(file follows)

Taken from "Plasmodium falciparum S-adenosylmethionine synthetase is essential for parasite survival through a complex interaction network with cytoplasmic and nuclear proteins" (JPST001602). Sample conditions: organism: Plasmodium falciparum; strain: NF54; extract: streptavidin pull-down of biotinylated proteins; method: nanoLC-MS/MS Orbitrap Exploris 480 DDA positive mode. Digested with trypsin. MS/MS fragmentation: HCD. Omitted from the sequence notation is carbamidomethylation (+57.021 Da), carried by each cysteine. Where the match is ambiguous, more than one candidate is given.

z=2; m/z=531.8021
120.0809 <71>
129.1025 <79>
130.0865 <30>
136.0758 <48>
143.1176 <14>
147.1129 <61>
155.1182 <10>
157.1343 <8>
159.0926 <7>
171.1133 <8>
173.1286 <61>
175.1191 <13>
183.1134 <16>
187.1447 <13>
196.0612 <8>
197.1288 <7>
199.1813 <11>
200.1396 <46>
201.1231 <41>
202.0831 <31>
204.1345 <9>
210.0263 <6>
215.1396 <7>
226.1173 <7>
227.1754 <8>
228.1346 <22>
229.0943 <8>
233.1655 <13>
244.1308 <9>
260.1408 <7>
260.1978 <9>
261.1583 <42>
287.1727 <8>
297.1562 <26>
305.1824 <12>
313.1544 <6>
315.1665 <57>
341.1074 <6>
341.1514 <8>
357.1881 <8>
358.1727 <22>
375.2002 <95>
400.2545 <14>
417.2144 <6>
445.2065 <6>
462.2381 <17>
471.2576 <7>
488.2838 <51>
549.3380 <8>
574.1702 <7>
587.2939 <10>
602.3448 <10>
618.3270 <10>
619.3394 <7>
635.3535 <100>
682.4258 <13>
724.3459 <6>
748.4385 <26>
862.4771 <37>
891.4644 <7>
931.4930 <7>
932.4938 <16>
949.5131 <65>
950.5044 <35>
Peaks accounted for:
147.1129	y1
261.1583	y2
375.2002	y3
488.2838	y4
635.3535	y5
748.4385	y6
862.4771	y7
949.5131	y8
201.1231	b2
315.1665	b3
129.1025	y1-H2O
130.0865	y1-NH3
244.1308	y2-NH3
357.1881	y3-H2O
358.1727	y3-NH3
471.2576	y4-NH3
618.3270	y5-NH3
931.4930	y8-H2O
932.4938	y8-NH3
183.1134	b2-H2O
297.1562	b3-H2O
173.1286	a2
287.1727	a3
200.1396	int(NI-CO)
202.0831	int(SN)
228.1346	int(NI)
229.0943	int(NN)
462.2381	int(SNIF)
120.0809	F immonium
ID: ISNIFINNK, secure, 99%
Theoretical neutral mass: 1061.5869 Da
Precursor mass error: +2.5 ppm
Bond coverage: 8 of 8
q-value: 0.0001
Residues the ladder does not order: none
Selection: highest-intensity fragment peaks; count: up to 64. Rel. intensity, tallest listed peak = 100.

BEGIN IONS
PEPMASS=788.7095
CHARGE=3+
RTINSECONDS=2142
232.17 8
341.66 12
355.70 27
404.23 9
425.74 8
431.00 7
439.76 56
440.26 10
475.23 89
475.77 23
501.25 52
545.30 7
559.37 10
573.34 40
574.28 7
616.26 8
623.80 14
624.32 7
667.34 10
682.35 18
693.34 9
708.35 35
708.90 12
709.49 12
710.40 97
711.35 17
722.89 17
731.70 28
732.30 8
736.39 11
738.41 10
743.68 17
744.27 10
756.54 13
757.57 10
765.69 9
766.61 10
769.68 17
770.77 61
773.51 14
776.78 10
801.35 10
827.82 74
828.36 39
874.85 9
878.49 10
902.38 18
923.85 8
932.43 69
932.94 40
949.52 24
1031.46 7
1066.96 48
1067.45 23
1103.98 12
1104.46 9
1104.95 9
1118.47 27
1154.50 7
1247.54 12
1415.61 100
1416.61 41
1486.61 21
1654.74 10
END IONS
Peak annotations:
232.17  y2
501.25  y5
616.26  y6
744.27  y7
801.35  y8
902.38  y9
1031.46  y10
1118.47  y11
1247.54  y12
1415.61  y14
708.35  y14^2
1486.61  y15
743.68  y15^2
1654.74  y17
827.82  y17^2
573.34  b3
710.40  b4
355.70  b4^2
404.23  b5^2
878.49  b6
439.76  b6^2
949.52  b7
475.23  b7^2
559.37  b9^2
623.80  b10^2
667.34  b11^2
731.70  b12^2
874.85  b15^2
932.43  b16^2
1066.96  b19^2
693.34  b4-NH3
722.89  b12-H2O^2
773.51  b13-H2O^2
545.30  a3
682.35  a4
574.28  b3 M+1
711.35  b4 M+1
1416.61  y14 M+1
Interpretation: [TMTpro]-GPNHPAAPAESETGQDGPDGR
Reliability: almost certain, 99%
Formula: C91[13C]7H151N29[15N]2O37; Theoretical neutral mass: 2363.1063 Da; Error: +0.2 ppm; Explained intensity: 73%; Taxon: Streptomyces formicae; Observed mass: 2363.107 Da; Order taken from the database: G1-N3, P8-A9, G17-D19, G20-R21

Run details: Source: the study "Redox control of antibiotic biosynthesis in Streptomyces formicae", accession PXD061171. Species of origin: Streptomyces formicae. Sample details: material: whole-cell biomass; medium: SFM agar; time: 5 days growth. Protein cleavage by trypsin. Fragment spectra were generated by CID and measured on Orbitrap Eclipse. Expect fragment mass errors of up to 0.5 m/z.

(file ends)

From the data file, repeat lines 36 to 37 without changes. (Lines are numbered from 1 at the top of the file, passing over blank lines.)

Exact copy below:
297.1562 <26>
305.1824 <12>